The conquest of Mexico can be better understood if one leaves aside the myths of European superiority and acknowledge the key role played by the Indigenous conquistadors in the defeat of the Mexica and later the formation of the realm of New Spain. Dozens of Mesoamerican polities, large and small, joined the victorious Indo-Spanish armies, and hundreds of thousands of Mesoamerican women, warriors, and assistants, participated in the twenty years of “Mesoamerican wars” that started with the war against México-Tenochtitlan, 1519–1521, and continued all across what is now Mexico, Guatemala, El Salvador, Honduras, and Nicaragua until the 1540s. The victorious Indigenous conquistadors produced legal testimonies and historical accounts of their feats of war to obtain rewards and privileges, often granted by the Spanish crown. The most spectacular were the lienzos, visual histories of the conquest painted on large cloths. There are many of these Indigenous accounts, but the best known and perhaps the most influential one is the Lienzo de Tlaxcala. It is the most complete account of the Mesoamerican wars, produced by the most important ally of the Spaniards, and it is also the foremost example of the historical and ritual discourses produced by the Indigenous conquistadors, as the ultimate proof of their leading role in this process. This spectacular artwork easily assimilated European pictorial conventions to the much more complex Amerindian pictographic and ritual narrative genres. As such, it was the anchor for complex ritual performances that re-enacted the feats of those wars and also allowed for the constitution of the Amerindian “complex beings” of Malinche and Santiago, the keystones of Tlaxcalan cultural memory of the conquest. Its communicative success can be proved by the fact that the Tlaxcalan embassies that presented the Lienzo de Tlaxcala and other historical books and precious gifts obtained the privileges they sought and asserted the autonomy of Tlaxcala.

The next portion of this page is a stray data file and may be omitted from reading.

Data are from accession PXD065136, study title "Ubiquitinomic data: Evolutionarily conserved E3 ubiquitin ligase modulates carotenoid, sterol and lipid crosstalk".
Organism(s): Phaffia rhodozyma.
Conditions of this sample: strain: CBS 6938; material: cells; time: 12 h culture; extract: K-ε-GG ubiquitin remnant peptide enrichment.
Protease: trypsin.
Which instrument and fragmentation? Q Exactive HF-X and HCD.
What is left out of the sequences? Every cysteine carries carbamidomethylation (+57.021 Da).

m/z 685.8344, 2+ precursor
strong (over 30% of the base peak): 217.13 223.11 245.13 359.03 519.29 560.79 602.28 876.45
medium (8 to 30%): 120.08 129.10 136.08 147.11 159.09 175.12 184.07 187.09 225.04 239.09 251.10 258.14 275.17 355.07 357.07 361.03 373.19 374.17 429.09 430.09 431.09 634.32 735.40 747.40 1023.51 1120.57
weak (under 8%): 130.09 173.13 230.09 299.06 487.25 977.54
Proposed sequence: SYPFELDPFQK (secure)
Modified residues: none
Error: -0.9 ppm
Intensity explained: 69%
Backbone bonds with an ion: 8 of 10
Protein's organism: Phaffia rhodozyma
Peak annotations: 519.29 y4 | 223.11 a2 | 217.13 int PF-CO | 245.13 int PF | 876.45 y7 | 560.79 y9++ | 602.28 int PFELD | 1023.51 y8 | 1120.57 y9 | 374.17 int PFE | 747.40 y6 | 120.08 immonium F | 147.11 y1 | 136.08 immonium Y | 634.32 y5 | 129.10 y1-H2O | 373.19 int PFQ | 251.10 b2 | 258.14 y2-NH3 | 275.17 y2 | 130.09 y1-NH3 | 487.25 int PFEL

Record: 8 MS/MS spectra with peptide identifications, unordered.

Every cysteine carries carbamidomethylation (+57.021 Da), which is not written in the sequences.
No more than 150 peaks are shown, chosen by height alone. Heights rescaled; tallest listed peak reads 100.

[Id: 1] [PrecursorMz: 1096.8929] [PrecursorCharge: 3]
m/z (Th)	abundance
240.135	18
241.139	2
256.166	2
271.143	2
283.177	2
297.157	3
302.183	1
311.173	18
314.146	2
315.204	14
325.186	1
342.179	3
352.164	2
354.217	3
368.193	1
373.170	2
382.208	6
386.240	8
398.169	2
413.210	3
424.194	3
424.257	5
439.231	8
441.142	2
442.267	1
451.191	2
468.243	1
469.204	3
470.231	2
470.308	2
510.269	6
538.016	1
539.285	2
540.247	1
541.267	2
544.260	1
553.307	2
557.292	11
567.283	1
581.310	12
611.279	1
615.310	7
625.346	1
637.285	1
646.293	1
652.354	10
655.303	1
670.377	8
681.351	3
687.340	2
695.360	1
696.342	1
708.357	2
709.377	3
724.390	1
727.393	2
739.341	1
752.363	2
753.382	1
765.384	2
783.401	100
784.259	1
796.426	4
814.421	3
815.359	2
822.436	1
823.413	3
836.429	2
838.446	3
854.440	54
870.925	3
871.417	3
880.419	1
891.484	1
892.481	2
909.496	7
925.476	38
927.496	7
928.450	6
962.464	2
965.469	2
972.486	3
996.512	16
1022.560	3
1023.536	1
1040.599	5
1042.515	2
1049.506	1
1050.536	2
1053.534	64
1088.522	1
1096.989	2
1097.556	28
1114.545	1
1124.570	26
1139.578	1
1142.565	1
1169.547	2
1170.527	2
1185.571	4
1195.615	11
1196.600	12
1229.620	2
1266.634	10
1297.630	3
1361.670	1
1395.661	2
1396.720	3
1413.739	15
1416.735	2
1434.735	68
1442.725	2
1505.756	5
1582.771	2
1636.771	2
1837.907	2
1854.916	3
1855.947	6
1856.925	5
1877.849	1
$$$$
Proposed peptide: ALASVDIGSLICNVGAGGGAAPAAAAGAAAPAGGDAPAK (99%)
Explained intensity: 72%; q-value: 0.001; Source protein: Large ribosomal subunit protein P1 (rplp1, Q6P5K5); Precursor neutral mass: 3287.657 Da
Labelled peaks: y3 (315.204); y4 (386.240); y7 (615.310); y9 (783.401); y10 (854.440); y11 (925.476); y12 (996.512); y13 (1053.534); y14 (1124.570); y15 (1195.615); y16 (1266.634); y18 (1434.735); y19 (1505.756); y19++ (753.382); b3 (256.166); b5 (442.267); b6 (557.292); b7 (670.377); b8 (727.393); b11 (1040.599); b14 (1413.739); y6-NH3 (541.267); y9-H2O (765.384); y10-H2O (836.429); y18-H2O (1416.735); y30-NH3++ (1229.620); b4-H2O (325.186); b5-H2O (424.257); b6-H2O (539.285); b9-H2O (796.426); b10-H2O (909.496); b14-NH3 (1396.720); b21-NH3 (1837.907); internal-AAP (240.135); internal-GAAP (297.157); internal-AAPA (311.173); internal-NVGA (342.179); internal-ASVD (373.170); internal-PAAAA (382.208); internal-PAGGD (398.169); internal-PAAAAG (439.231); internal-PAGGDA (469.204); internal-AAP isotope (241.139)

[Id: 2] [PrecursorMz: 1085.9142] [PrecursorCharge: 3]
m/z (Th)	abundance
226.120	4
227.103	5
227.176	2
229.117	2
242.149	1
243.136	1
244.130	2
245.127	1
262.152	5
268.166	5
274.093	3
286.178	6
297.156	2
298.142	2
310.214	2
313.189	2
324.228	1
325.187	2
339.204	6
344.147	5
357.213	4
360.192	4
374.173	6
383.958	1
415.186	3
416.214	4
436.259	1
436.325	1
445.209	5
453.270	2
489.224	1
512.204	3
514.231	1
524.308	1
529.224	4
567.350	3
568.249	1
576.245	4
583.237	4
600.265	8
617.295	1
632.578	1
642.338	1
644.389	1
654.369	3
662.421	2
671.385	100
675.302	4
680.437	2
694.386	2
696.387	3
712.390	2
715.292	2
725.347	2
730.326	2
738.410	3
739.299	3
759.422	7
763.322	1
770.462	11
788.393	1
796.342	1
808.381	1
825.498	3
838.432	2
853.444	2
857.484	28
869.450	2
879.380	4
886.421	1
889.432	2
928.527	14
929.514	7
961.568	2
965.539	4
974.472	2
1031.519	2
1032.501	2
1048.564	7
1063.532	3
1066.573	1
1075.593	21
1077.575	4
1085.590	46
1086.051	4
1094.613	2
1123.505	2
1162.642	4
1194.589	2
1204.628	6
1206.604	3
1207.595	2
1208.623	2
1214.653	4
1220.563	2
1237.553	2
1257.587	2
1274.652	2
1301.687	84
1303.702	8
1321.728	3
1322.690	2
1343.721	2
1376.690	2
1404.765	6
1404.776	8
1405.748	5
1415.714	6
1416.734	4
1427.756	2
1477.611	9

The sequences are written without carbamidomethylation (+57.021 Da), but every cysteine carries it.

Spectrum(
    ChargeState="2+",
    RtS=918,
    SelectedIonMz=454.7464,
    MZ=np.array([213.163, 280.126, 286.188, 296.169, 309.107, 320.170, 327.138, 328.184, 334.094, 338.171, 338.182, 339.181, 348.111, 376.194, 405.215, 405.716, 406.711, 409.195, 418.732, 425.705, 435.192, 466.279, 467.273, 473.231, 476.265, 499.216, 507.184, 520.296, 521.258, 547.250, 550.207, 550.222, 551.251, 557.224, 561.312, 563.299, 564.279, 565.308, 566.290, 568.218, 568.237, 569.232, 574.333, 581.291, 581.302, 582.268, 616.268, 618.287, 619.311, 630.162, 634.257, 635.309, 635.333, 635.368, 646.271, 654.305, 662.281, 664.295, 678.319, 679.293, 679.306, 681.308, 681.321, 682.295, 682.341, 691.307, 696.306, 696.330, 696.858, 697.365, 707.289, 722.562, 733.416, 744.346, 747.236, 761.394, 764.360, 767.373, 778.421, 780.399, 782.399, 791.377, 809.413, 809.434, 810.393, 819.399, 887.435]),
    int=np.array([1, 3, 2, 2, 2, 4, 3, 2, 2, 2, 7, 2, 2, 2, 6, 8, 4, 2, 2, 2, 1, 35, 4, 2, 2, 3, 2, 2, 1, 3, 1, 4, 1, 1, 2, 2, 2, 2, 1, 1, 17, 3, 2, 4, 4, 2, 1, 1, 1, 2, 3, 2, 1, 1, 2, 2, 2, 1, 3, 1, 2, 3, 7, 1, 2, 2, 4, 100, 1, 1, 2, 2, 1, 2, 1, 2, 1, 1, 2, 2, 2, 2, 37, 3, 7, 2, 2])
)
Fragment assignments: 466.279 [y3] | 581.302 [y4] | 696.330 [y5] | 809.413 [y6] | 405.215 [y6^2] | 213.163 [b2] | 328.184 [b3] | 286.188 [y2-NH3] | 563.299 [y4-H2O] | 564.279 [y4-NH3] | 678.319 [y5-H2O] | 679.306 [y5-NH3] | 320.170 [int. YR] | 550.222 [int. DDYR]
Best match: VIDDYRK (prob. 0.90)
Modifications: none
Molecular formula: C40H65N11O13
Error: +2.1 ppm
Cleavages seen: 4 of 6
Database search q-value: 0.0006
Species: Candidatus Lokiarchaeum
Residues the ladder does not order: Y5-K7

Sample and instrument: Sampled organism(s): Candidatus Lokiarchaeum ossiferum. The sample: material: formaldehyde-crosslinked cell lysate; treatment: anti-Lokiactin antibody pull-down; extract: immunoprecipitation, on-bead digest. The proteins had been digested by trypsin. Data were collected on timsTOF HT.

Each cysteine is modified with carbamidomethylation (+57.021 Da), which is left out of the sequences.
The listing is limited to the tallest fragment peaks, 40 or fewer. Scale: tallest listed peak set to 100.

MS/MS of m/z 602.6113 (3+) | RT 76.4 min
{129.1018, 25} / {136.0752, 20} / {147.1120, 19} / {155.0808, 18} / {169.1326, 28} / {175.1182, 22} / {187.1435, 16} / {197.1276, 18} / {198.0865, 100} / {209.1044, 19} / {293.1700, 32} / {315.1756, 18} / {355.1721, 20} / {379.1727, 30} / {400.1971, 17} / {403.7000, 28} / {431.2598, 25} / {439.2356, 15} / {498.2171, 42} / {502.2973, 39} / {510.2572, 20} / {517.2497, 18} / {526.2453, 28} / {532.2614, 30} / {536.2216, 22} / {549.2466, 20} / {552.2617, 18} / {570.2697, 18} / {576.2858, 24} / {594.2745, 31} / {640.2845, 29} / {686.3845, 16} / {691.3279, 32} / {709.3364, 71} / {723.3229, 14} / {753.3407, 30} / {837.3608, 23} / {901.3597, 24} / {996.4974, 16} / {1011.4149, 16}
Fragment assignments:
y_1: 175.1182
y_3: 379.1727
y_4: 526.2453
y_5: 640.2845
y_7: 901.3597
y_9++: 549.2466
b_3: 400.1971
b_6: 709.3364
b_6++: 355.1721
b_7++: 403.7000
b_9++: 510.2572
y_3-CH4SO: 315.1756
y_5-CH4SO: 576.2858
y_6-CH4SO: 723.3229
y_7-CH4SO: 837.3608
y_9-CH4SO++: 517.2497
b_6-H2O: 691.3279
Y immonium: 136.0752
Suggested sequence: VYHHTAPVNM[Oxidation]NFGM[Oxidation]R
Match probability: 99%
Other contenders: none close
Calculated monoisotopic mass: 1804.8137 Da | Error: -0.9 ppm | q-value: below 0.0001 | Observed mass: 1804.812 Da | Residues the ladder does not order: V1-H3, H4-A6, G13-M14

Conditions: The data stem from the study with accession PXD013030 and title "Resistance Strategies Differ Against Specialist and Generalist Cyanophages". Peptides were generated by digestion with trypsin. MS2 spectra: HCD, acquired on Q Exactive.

Article